What comes to your mind when you think of a weekend trekking/hiking spot around Bangalore? For most of us it would probably be the popular ones such as Nandi Hills or Ramanagara Hills. While these places have their own charm and are great for a weekend getaway; they have lately been suffering from over-tourism with commercialization on a rise. Moreover, if you’re reading this article, we’re sure that you’d have covered at least one of those places.
If you’re looking for an offbeat trekking spot near Bangalore, you should definitely consider a trip to Shivagange Hills. This quaint pilgrimage-cum-adventure spot offers majestic views, conducive temperatures and most importantly – tranquility. Being a secluded place away from hustle and bustle, it’s an ideal place for your mental rejuvenation over weekend. The temples along the ascent are an added bonus for the spiritually inclined. The ascent is not as difficult as that of Savandurga Hills and neither an easy hike as that of Nandi Hills – it simultaneously challenges and refreshes you.
Let’s explore this offbeat devotional spot near Bangalore!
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How to Reach
Shivagange is located at a 54km ride from Bangalore in the North-Western direction, taking Majestic as reference. You need to cross Nelamangala in Bangalore along the metro line to reach NH75 leading to Tumkur District. Just before the town of Dobbspet (Dabaspet locally), you’ll see a signboard with directions to Shivagange and in no time you’ll be able to see the hill at a distance partially hidden behind the mist.
The nearest airport is in Bangalore and the nearest railway station is that of Dobbspet. It is easily reachable by road and is well connected with a highway up until the main entrance. It is better to start early to avoid Bangalore traffic. The early birds can also enjoy a good parking spot at the base of the ascent. Parking is chargeable while entry is free.
Talking about the topography and history of this place, the peak of Shivagange Hills (known locally as Shivagange Betta; Betta being Hills) is located at a height of around 2600ft. As mentioned on Bangalore Rural District’s official website, Shivagange appears as Nandi from the East, Lord Ganesha from the West, Cobra from the North and Shivalinga from the South and hence, called as Chatushmukhalinga. It is also known colloquially as ‘Dakshina Kashi‘, meaning Kashi (Varanasi) of the South.
The temples on the hill were built by King Vishnuvardhana of Hoysala Dynasty and are currently protected under the Karnataka Ancient and Historical Monuments and Archaeological Sites and Remains Act, 1961.
You’ll encounter multiple temples enroute with Gavi Gangadhareshwara temple at the top. It is said that ghee turns into butter when rubbed on the Shivalinga placed here and there are many video evidences depicting the same. On one side of the summit, you’ll see Ganga Stambha and it’s said that river Gange appears on this stambha every Makara Sankranti festival in January. On the other side is Shanthala drop. It is said that the queen of the king Vishnuvardhana – Rani Shanthala took her life from this place.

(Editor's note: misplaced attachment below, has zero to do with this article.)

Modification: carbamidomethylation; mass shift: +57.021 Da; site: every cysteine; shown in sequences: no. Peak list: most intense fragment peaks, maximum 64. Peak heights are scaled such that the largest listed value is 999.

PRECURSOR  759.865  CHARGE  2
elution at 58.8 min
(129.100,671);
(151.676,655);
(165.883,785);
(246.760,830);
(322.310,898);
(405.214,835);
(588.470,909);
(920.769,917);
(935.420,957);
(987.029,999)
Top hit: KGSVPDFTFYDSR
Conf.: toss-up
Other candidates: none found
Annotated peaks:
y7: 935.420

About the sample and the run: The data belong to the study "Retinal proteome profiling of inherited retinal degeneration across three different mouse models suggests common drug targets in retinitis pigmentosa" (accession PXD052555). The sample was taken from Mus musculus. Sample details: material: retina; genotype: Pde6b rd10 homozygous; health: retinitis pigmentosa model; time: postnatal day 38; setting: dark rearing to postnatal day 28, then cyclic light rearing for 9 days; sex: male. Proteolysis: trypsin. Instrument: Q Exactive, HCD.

Shivagange Trekking Experience: What to Expect
Trekking to the summit is moderately difficult and can be easily done by a physically fit individual. The ascent is a combination of natural and man-made steps. All along, the path it’s mostly inclined with a few flat hiking trails along the way. The total trek is 2.3km long which can take up to 2 hours depending upon your speed, stamina and stops.
You start from the base with a long shaded flight of concrete staircases opening up to the view of Nandi statue at one end overlooking the nearby villages. Without even realizing it, you’re already scaled a few hundred feet vertically. But, that’s just the start. After every 20 minutes of your ascent you experience unique exquisite terrain and a panoramic view of the nearby towns. The temperature begins to drop, breeze speeds up and the mist intensifies. You begin to see more colors in the wild flora and start to find new hiking companions – monkeys and snails.
Shiva Parvati statue sitting behind a Nandi idol should be a mandatory pit stop to catch your breath and admire the views as trekking gets slightly tougher from here. A little further however, you have rusted and dilapidated railings to support your ascent. Right before the summit on the left you can see another Nandi statue carved out of a single black stone facing the main deity of Shivagange. Once you reach the summit, you’re engulfed in thick mist and cloud which often clears to give a mesmerizing view around.
There are a few stalls put up by the locals along the way up selling fruits, packed snacks, cigarettes, biscuits and drinks. There’s also a tiny stall at the summit specializing in the local version of bhel puri. While all the items sold come with a small altitude premium, these stalls make good pit stops during your climb.
- Plan your visit during post-monsoon days to experience the best of the views
- Avoid visiting during scorching summers (April-May) and around Jan 14-15 (Makara Sankranthi festival)
- Wear sturdy running or preferably, hiking shoes to comfortably conquer the boulders
- Carry a light waterproof jacket as it can get chilly and wet during pit stops
- Wear decent clothes as it’s ultimately a pilgrimage center